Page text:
Also out of the public eye were certain court cases for which the plaintiff filed a request for a private trial and to have the record of the trial sealed. The names of the parties were public record, but the details, such as agreements, Reno addresses, and testimonies were separated from the public records.
Such secrecy was not always a legally guaranteed option. In the early years of the colony, judges would occasionally seal the records of especially sensitive complaints—for instance, those in which allegations of cruelty were particularly vile. In other cases, complainants were successful in having everything but the names (or simply the initials) of plaintiff and defendant kept private. This led to concerns over potentially fraudulent actions in which a defendant might never learn of a suit filed against him or her or the details of the charges.
The 1931 state legislature (the same session that enabled the six-week divorce) passed a bill to allow attorneys to request that certain aspects of divorce cases remain private. Brought forth by Reno’s legal community, the bill provided that a divorce complaint might be heard behind closed doors, so that while a charge of cruelty might be recorded, no particulars would reach the public. When signed by Governor Balzar that March, the so-called “closed door law” made it mandatory for a judge to provide private divorce hearings and to seal divorce records upon the request of counsel for one of the parties.
Judge George Bartlett took credit for instituting this policy in order to ensure the privacy to which he believed everyone embroiled in domestic difficulties was entitled. Still, the press was dogged in its pursuit of a good divorce story, despite the legal roadblocks in their way.
Private hearings and sealed transcripts were common fare in Reno, where many a high-profile divorce-seeker wished to avoid press coverage of all the details of his or her separation. However, those same protections could lead to charges of fraud, by concealing from view the testimony given in support of a divorce suit. In certain cases, the attempt to bring these facts to light led to legal challenges.
Doris Duke was known as “the richest girl in the world” for the wealth she inherited from her multi-millionaire father, James Buchanan Duke. She came to Reno in July of 1943 to divorce her first husband, James H.R. Cromwell. At the request of her attorneys and in keeping with Nevada law, Judge William McKnight ordered the court records sealed from everyone but parties who had appeared during the proceedings. Notably, these parties did not include her husband, who had refused to answer her Reno suit in the first place, instead filing his own divorce suit against her in New Jersey. Duke was issued a default divorce decree that December, on grounds of mental and physical cruelty.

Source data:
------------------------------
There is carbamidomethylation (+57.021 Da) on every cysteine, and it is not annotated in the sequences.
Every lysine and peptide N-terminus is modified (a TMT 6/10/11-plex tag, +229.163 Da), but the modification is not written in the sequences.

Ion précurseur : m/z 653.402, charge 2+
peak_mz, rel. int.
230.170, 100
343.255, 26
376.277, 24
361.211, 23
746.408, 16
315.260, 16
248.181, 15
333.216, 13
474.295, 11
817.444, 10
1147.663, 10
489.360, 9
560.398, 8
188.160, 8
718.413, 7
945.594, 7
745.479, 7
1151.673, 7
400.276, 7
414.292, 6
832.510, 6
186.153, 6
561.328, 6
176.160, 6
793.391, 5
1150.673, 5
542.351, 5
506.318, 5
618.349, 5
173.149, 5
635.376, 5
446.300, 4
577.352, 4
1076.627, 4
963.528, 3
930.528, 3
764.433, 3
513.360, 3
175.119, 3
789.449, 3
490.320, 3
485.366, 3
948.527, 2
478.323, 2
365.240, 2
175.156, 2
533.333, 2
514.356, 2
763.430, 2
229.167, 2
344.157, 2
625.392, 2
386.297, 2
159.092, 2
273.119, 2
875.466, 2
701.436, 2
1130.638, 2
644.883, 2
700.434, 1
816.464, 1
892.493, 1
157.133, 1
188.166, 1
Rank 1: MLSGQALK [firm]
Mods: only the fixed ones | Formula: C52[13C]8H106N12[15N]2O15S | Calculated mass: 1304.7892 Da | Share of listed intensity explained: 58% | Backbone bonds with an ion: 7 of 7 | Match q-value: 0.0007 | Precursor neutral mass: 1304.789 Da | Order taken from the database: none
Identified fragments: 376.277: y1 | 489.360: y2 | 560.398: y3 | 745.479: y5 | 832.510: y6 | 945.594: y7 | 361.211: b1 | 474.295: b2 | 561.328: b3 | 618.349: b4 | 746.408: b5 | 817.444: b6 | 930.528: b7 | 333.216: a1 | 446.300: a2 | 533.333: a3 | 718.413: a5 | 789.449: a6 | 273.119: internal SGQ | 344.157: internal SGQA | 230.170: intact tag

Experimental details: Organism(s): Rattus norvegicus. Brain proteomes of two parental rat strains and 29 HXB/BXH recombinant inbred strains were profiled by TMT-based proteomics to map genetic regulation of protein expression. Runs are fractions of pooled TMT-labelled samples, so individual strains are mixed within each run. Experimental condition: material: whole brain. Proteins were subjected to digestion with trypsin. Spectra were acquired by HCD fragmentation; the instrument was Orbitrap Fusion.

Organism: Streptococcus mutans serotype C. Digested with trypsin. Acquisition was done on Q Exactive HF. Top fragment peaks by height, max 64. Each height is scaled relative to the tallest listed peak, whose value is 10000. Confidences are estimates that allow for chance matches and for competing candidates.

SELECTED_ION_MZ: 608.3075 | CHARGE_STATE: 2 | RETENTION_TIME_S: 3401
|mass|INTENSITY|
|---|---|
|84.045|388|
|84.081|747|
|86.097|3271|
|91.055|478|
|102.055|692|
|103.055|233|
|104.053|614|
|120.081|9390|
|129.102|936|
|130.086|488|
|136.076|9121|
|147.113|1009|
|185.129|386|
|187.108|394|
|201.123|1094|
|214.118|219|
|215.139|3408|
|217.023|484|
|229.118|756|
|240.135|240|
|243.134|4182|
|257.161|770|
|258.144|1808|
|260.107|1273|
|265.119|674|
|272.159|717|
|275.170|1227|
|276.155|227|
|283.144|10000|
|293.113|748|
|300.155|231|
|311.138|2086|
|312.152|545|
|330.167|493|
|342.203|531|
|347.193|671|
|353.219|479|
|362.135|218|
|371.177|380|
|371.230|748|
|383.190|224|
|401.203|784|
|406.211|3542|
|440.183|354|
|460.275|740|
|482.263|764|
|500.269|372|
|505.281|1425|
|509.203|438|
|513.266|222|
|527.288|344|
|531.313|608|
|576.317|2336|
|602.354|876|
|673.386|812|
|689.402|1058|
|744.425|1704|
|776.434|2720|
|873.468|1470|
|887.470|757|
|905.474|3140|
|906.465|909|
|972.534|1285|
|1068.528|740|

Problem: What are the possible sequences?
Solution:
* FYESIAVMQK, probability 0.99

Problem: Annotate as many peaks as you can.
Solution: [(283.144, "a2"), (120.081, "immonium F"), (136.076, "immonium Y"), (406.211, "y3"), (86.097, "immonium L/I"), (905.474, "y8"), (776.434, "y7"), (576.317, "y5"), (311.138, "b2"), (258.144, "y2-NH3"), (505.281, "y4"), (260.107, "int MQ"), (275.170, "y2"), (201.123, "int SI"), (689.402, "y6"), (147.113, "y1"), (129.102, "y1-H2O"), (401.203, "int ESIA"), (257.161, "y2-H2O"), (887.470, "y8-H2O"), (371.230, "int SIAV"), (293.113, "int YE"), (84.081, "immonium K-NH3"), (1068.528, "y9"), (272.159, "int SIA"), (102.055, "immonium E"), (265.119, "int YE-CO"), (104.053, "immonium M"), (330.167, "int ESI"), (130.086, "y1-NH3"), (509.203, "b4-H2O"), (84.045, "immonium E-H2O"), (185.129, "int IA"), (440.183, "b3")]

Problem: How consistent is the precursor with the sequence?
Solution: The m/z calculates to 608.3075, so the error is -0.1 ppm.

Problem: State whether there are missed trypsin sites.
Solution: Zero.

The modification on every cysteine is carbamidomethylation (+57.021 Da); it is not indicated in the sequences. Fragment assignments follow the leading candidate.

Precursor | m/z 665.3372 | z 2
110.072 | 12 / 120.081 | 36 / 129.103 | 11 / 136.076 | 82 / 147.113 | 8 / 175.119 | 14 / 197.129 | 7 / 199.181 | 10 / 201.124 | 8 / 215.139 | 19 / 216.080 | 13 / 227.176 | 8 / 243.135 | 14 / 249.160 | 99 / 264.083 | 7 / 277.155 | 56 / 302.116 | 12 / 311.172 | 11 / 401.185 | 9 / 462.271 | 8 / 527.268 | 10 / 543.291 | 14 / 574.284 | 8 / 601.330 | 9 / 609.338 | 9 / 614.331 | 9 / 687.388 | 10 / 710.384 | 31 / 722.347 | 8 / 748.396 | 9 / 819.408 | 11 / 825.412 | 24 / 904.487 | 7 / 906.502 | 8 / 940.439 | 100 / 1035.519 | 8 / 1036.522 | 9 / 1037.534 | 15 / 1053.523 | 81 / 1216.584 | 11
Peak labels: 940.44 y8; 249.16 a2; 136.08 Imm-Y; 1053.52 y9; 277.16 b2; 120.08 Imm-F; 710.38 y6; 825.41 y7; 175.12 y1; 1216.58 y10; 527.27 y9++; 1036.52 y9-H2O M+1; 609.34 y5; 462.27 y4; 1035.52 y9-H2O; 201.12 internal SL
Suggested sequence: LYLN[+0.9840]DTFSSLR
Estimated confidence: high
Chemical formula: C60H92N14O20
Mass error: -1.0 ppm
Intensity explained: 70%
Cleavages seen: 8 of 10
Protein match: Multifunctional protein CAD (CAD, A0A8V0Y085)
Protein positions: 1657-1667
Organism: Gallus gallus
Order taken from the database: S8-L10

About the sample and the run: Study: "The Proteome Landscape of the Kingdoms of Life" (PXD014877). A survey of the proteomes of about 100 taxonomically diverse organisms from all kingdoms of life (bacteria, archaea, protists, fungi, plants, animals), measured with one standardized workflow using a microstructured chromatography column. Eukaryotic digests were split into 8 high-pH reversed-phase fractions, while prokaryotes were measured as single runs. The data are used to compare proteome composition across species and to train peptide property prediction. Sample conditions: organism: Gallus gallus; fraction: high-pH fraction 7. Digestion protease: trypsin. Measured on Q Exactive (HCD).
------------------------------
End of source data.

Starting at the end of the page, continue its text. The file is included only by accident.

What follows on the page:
In January of 1944, Cromwell charged that Duke had not only lied to the court about his alleged demands for money, but that she was not a legal resident of Nevada. At the same time, his lawyers charged that the state of Nevada had forfeited its right to the full faith and credit clause of the U.S. Constitution by sealing Duke’s testimony so that the New Jersey court could not review the court transcript, which included testimony from over twenty individuals called upon by Duke’s legal team to testify on her behalf.
That May, a New Jersey chancery court found Duke’s Reno divorce null and void. Further legal action ensued, and in a hearing the following November in Reno, Judge William McNight affirmed the validity of her Nevada divorce. Following the announcement, Cromwell stated, “Press accounts of his [Judge McKnight’s] decision are so closely patterned after the smear tactics of the Duke attorneys and advisers as to cast suspicion upon the legitimacy of these star chamber proceedings in Reno where the evidence still remains sealed against me, my attorneys and the courts of New Jersey.” The Reno court refused to budge, and in late 1945, Cromwell received his own decree of divorce from Duke in New Jersey.
Rampant racial discrimination resulted in an almost entirely separate divorce experience for minorities.
Many divorce-seekers brought their young children in tow, a largely unreported subset of the colony.
Buried in the divorce records are many stories of human rights and injustice, both painful and uplifting.